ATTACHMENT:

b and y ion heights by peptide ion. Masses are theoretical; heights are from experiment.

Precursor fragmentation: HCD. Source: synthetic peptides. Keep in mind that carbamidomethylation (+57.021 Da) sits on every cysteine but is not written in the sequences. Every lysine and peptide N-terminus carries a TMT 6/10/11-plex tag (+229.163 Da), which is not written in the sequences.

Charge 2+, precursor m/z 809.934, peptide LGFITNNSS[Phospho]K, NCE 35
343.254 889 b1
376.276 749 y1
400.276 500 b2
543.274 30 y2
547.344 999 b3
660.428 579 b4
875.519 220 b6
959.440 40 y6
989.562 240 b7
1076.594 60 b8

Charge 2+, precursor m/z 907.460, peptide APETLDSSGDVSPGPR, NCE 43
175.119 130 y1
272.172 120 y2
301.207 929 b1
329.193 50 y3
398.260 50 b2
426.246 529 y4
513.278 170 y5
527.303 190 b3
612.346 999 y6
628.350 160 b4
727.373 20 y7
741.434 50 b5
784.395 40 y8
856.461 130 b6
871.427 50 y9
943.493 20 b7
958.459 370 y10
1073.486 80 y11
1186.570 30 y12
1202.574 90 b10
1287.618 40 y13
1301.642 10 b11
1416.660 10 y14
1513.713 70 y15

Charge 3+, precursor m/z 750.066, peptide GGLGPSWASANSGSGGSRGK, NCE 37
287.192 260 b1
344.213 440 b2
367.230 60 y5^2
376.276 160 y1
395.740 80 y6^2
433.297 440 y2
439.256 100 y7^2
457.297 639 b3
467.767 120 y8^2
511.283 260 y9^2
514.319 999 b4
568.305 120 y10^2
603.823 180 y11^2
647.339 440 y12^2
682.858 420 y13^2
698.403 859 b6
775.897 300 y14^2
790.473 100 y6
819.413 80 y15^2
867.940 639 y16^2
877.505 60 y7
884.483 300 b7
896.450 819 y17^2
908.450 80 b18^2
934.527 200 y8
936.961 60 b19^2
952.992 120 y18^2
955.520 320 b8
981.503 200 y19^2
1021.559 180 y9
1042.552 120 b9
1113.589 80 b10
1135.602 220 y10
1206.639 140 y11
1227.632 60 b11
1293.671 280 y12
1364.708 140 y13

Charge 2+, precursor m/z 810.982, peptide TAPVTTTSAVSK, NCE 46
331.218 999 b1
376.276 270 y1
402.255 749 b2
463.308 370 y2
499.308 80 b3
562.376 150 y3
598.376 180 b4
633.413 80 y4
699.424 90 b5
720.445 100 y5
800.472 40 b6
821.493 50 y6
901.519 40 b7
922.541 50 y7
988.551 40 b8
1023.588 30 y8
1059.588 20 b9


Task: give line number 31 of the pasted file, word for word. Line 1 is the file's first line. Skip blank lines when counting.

958.459 370 y10